By J. S. Fitzsimmons (Auth.)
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Extra info for A Handbook of Clinical Genetics
2 1 s and trisomy ensues. A similar mechanism underlies other trisomic abnormalities. There is no clear explanation for the occurrence of non-disjunction. It is seen in the male also but seems to happen more frequently in the female, particularly in the animal kingdom. One explanation may be that as the female ages her ovaries are increasingly subject to environmental teratogens. She has all her ova from birth whereas the male continues to make new generations of sperms throughout his reproductive life, which can be very prolonged.
In thalassaemia there is a block in the production of adult haemoglobin. This has been shown recently to result from loss of whole or part of the genes responsible for globin production. The mechanism is not yet clear but it is possible to demonstrate the trait in the carrier. The disease occurs mainly in people from the Mediterranean basin but in Great Britain is seen primarily in immigrants from India and Pakistan. There are several varieties of thalassaemia and patients who are homozygous for the abnormal gene suffer from anaemia and require frequent blood transfusions to survive.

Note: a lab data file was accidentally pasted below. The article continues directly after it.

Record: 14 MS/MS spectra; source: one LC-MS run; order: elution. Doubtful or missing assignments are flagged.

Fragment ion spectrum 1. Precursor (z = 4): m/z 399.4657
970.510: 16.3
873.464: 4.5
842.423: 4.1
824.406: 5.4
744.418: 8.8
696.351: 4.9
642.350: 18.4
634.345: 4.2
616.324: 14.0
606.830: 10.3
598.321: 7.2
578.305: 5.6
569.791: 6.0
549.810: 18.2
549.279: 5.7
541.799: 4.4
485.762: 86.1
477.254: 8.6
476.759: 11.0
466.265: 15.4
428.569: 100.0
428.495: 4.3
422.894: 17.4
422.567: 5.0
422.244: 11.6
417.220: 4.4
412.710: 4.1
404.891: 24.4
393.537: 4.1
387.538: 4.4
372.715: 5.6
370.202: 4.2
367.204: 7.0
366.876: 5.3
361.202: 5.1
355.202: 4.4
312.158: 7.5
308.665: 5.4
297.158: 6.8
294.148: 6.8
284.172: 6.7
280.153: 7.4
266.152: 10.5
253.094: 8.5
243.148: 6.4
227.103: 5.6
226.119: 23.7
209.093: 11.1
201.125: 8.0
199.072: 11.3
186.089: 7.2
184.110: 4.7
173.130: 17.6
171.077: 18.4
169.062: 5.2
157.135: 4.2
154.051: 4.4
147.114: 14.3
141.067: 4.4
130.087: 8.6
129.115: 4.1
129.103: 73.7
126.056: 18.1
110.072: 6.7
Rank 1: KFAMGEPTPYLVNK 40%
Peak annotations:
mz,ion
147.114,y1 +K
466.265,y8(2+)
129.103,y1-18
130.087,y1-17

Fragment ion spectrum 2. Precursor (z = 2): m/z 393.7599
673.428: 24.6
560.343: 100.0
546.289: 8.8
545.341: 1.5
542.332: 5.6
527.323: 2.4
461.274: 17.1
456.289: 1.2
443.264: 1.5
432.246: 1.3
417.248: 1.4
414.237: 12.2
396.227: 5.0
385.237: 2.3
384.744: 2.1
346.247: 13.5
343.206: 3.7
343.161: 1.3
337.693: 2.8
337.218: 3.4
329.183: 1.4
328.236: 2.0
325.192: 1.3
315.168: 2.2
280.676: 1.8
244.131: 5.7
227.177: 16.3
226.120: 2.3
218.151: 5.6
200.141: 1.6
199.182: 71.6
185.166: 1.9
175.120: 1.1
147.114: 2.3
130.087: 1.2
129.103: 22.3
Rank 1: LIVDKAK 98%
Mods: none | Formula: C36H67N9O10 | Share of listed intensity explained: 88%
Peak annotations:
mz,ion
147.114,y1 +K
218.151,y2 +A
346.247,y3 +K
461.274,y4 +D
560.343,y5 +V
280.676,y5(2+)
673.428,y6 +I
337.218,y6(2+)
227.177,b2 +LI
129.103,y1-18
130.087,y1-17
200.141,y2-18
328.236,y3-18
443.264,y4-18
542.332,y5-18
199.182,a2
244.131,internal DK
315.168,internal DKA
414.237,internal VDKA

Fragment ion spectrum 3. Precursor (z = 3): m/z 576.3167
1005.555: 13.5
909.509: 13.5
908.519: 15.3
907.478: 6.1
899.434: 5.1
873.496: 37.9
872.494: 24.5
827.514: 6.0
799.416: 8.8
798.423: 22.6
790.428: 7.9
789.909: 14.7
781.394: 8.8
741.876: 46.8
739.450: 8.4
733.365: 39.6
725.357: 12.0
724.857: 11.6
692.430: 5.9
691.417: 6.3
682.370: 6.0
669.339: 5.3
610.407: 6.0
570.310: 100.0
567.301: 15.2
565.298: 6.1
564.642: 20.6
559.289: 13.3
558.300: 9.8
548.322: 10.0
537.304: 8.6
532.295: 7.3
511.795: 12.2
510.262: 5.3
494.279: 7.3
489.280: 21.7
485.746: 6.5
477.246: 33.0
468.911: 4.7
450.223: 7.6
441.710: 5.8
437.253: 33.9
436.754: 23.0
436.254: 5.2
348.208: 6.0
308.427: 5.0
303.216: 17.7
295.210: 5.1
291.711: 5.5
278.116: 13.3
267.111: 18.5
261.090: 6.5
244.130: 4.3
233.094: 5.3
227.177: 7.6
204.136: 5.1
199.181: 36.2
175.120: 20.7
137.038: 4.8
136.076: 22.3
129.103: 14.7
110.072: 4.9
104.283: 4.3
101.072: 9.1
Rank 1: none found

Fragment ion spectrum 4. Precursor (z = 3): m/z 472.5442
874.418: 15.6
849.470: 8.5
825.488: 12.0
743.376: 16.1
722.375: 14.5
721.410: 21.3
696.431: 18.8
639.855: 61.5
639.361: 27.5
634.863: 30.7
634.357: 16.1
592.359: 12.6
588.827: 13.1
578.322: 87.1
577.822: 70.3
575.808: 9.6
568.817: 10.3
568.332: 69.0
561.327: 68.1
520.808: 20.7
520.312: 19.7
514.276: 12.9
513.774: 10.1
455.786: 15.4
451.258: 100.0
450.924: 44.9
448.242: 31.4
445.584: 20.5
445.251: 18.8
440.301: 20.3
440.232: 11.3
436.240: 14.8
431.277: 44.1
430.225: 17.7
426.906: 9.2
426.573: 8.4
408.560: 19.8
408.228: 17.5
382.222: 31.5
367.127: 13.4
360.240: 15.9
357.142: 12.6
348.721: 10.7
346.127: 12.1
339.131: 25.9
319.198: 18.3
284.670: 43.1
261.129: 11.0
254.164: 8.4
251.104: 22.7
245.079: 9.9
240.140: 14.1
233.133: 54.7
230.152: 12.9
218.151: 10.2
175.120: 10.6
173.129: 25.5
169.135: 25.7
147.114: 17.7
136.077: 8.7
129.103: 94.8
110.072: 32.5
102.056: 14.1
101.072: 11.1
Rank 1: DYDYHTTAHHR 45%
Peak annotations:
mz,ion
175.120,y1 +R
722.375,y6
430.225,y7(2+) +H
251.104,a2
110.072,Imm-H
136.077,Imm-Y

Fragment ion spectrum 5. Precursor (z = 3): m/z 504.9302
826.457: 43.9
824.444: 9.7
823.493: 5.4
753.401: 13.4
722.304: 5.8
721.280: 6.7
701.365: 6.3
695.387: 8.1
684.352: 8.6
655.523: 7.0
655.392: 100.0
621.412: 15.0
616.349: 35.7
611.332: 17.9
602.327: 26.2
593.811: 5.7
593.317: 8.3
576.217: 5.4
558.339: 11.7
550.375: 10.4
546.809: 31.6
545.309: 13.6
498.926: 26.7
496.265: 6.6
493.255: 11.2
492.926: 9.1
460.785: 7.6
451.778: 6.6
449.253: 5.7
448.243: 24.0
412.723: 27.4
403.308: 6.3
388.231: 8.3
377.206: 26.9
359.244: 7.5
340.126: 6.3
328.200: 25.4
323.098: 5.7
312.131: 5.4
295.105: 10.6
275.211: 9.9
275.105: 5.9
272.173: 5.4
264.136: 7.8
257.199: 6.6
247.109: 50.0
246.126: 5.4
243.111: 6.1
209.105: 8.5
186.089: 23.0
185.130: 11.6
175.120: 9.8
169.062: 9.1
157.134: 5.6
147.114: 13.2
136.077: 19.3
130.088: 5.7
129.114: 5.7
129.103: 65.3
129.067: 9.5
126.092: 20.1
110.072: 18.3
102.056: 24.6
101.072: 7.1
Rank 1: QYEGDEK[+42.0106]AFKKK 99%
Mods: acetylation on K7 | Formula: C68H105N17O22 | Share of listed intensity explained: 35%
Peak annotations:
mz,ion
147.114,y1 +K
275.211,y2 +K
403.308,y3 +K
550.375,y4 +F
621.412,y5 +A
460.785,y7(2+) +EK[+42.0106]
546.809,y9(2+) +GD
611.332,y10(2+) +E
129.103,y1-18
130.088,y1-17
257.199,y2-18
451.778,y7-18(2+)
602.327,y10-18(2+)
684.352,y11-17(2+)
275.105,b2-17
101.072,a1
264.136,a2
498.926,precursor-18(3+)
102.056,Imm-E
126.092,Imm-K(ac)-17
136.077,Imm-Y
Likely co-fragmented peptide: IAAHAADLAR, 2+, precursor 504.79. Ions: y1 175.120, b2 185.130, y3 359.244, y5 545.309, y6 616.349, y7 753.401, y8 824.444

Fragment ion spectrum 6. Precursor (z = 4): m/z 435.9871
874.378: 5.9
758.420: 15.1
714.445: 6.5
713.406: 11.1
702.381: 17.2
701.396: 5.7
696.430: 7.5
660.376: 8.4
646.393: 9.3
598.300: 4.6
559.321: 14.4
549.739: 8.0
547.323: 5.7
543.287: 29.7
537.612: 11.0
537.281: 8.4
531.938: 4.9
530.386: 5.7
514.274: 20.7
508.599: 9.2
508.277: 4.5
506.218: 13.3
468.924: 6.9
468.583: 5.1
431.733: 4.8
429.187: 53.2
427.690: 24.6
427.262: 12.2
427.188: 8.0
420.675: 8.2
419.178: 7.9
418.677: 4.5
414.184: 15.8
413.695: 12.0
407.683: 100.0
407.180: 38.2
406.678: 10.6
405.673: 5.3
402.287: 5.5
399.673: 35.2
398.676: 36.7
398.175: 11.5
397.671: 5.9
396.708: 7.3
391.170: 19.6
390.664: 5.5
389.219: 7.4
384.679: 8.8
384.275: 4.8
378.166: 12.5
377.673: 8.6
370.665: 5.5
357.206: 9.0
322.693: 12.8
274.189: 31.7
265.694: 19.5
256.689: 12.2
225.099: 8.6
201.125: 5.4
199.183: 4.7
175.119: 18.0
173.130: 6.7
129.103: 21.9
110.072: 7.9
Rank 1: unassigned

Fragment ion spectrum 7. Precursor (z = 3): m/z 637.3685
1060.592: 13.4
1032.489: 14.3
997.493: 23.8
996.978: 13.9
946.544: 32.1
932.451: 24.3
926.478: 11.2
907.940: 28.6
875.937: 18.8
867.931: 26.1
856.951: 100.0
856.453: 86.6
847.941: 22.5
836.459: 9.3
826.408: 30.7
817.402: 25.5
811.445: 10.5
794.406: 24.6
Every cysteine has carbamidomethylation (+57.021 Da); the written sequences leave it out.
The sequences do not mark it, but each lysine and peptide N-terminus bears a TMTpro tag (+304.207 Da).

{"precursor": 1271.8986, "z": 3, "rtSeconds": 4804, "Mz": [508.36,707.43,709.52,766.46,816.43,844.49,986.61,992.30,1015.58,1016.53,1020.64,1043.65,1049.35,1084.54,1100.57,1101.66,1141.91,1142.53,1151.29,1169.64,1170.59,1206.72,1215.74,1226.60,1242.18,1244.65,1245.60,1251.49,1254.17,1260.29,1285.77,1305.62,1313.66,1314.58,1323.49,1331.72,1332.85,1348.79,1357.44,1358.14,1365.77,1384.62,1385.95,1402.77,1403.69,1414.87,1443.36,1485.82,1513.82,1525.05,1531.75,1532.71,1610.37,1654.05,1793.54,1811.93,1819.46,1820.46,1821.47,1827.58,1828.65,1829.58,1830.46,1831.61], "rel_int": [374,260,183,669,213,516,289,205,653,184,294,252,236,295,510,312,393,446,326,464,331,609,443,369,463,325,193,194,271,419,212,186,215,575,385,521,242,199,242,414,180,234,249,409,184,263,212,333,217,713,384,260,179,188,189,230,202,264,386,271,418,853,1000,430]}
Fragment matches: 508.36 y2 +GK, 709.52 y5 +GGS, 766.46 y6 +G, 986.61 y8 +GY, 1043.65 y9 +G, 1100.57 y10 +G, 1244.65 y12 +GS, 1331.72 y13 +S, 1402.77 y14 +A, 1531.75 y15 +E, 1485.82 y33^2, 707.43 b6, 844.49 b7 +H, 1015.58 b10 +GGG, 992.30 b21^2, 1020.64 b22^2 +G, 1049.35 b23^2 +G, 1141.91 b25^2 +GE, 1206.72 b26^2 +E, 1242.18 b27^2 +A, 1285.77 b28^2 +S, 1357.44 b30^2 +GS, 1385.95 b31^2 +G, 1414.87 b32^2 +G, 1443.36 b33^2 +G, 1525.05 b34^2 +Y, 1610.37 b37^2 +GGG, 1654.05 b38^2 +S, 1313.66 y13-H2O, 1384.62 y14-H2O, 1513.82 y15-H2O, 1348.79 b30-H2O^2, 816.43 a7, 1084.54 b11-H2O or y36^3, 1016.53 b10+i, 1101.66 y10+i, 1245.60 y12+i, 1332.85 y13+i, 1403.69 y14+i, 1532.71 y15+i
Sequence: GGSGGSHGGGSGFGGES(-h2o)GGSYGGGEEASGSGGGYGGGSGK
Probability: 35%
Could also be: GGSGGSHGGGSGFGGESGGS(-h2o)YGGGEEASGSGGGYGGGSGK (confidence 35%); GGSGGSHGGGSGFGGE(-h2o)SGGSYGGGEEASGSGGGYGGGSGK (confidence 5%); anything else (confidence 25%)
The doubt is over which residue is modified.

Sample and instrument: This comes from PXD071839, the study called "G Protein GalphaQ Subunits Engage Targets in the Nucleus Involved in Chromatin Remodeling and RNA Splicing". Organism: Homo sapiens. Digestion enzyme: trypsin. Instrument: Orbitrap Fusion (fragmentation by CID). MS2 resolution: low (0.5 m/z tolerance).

Both parents, clinically normal, carry the abnormal gene and are heterozygotes. At reduction division the gene passes to half the sperm and half the ova. At fertilisation an individual with both genes will manifest the disease. This occurs in one of the four possible outcomes to fertilisation. Risk of child being heterozygous 2 :3. Rr RR Normal Rr rR Heterozygote rr Affected Rr Heterozygote Fig. 7 Another method of demonstrating recessive inheritance, r is recessive to normal allele R. With a 'double dose' of r individual manifests disease.
A Handbook of Clinical Genetics by J. S. Fitzsimmons (Auth.)